Random Acts of Kindness

Did someone just make your day because that person did something nice for you? If you like that feeling, how about doing something nice for someone, even if it’s someone you don’t know. It doesn’t have to be a grand gesture. Even something small would be appreciated and remembered.

The easiest is to pay someone a compliment. I once received a nice one from a stranger, a lady who walked up to me at Kinokuniya to compliment me on my dress. It didn’t take much effort on her part but she made my day.

David once complimented a lady at a restaurant on how well-behaved her pre-school daughter was. He says, “My oh my, did she beam with pride after that… it felt really good on my part to make a total stranger feel good about herself (and her kid).” Well David, mothers love it when you praise their kids. And it was nice of you to let her know she’s doing a great job.

Once in awhile, I share my umbrella with strangers. I would still do it even though one incident left me feeling “why bother?”. It was raining and I was waiting at the traffic lights at Bukit Bintang. Seeing that a girl was getting wet, I stood next to her and held my umbrella over her. She just stood there, didn’t even say thanks or acknowledge me. I even crossed the road with her!

The next time I sheltered someone was at the traffic lights in front of my condo. This time, I got a warmer response. It was a visiting family member of a neighbour I don’t know. He thanked me and would always say “hi” to me whenever we bumped into each other.

I also make it a point to always warn to people when I see their bags (especially backpacks) unzipped. I remember when I didn’t many years ago, I got pick-pocketed not long after. Karma?

One of the best acts of kindness I’ve come across is of my friend Julian. This is his story:

“It was Thaipusam eve and I made a u-turn on MRR2 because Batu Caves was jammed up and I was low on fuel. At the petrol kiosk, an Indian guy came up and asked to borrow my handphone. I was a bit hesitant but I did anyway. He wanted to call a friend to help him with his punctured bike tire. He couldn’t get his friend so he called a tire repair guy. I  heard him haggling over the price because he didn’t have enough money. He agreed anyway. I asked him how much more he needed and gave it to him although it was the last note in my wallet.”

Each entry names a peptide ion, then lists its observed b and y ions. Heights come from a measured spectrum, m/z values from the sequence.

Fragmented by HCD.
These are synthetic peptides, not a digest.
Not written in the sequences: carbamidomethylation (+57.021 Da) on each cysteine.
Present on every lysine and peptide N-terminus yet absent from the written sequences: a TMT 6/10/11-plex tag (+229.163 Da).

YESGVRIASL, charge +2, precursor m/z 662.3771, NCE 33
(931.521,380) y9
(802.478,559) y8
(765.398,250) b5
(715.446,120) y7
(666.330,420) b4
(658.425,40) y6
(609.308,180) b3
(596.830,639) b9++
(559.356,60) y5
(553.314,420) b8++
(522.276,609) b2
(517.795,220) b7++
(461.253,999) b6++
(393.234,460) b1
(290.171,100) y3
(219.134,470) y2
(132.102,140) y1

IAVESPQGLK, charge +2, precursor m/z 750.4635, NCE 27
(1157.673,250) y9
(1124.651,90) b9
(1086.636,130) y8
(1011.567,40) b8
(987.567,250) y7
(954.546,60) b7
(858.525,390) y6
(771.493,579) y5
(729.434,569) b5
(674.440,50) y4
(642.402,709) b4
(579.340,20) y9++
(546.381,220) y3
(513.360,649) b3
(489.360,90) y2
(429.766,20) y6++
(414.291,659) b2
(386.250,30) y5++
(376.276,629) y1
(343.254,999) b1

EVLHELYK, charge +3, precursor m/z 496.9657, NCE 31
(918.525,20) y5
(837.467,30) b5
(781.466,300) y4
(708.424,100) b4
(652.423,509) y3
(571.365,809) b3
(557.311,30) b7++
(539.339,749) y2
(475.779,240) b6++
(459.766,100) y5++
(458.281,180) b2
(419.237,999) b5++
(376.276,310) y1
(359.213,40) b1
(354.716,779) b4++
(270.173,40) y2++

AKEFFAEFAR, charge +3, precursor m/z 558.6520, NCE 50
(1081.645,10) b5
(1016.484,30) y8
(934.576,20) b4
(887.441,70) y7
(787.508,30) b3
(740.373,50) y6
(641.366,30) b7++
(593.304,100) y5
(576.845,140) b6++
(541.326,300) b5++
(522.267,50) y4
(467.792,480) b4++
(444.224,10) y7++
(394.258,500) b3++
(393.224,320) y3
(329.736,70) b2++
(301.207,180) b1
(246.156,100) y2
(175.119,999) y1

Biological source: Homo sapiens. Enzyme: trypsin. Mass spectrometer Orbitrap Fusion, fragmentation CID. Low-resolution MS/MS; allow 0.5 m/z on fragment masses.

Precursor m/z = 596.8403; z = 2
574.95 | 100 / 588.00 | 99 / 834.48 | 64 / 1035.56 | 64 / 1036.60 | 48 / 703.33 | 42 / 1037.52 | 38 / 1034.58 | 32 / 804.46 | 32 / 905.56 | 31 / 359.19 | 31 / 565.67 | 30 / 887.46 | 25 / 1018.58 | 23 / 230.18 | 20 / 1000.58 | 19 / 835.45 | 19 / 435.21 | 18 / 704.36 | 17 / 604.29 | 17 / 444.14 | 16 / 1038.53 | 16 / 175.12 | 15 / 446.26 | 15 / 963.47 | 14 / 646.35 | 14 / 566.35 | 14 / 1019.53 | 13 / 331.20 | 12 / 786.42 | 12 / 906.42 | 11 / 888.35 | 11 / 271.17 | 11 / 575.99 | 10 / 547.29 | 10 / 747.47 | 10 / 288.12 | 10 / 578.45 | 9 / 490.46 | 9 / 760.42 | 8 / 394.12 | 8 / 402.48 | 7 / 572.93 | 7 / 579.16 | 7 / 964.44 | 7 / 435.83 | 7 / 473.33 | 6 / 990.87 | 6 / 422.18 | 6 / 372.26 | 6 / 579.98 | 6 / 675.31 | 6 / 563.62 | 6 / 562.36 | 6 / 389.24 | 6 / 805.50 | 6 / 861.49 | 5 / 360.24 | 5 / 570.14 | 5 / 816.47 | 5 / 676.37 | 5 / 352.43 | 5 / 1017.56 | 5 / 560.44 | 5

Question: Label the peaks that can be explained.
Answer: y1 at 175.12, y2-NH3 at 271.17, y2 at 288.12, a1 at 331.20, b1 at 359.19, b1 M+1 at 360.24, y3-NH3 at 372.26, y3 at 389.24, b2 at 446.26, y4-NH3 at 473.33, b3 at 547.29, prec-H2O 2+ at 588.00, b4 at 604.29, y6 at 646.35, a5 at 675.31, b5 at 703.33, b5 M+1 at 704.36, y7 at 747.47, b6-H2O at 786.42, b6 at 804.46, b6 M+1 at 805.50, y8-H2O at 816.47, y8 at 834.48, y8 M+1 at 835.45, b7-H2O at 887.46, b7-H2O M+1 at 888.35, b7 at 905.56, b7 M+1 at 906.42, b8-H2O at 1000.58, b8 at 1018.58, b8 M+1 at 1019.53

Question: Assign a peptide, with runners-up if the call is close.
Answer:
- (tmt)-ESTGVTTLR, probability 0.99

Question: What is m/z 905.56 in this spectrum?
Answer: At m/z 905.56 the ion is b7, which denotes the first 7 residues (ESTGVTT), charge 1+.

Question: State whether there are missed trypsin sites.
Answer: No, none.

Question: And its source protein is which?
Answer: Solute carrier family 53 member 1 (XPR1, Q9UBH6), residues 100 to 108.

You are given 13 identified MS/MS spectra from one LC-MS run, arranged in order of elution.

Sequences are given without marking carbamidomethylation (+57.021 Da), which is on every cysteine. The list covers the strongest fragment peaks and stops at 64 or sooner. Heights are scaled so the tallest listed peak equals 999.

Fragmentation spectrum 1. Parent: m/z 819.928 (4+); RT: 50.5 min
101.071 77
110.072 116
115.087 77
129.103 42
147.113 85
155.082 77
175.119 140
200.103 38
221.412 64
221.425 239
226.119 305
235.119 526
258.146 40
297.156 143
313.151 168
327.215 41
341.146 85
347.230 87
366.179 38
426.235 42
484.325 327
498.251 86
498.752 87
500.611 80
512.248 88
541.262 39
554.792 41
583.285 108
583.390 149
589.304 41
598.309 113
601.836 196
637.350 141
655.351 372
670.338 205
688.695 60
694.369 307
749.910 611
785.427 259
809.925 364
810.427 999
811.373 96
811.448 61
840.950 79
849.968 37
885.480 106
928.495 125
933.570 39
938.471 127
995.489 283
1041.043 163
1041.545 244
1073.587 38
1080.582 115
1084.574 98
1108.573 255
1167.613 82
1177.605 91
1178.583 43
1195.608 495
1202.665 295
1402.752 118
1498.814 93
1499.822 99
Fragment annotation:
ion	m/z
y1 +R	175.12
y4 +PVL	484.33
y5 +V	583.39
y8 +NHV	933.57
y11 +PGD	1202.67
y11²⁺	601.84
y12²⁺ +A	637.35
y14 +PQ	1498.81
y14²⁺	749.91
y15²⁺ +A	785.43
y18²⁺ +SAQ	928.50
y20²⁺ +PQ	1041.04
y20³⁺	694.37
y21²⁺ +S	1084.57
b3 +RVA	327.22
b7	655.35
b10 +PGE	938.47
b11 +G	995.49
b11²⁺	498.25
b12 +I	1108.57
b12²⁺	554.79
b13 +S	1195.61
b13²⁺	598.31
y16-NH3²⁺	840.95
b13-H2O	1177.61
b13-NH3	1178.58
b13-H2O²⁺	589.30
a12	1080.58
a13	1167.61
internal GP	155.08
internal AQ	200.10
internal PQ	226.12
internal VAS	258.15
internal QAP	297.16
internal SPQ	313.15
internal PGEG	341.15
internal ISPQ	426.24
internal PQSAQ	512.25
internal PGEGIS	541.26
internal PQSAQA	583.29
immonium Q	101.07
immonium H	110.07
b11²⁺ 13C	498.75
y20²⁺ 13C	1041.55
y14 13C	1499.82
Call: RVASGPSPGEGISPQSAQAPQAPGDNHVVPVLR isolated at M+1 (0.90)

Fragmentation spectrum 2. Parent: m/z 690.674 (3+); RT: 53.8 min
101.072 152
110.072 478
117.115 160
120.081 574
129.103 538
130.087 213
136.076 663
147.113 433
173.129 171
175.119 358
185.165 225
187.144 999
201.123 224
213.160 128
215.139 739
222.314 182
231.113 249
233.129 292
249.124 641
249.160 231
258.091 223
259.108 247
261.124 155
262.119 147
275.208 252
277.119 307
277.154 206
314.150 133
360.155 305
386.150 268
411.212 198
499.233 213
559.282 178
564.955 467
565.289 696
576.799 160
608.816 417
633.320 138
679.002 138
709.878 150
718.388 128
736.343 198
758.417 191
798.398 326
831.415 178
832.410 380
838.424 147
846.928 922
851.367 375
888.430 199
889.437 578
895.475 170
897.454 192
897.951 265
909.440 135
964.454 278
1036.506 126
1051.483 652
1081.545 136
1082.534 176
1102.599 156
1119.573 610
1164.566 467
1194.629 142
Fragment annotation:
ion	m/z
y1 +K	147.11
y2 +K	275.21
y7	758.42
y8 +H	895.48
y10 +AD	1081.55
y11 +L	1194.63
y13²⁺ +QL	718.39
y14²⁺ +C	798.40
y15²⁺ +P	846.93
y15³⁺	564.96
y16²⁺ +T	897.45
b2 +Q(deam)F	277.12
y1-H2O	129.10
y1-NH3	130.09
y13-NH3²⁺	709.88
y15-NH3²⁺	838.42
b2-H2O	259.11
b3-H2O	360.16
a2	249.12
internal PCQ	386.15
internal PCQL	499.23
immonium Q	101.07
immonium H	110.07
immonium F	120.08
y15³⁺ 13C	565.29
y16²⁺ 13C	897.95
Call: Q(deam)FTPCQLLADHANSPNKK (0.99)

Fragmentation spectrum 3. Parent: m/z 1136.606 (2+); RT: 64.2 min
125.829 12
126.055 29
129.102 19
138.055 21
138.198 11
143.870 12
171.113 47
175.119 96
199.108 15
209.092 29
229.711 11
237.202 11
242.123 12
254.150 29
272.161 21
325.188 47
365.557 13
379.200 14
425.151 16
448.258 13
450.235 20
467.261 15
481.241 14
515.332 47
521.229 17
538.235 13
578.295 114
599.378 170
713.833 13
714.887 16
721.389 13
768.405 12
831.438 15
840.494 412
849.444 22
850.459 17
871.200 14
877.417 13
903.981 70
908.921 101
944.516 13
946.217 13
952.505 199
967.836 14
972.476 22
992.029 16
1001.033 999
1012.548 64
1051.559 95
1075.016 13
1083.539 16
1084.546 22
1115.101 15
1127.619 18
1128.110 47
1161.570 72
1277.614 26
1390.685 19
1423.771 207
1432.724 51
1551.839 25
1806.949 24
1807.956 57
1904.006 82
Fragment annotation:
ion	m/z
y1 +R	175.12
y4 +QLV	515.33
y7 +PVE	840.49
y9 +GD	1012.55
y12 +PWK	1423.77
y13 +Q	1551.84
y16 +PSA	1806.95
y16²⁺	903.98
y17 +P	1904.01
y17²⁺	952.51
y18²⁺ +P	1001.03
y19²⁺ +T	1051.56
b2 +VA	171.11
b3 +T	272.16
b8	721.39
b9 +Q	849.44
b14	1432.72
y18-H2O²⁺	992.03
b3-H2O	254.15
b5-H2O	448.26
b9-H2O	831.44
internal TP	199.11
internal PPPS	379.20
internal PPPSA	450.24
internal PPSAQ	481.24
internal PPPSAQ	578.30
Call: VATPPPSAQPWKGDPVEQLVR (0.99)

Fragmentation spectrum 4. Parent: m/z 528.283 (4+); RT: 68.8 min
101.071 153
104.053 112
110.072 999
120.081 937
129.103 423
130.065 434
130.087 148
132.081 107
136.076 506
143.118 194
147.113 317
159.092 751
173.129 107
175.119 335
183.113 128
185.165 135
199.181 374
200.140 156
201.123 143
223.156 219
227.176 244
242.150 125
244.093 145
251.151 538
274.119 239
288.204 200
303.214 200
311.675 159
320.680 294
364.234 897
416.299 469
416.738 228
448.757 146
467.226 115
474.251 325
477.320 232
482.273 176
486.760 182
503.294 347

Julian, I admire you for taking a chance on him, what with all the horror stories we hear of nasty people preying on good Samaritans.

Julian’s story reminds me of an incident that happened in Kuching when I was a little kid. My Dad and I were on his bike back from midnight mass (Christmas). Halfway home, his bike ran out of petrol. This was back in the days when there were no 24-hour stations. The road was deserted (this was in the 80s).

Then a group of young bikers who were passing by stopped to see what was going on. I thought, mati lah. It was just me and my Dad and the nearby graveyard.

After finding out what was wrong, they offered their petrol. Using a hose (I think Daddy found it at a nearby mechanic shop) and the styrofoam ‘bowl’ from his helmet, he sucked out the petrol to transfer it from their tanks. Thanks to those boys, we made it back home. Their kindness was an unexpected Christmas gift.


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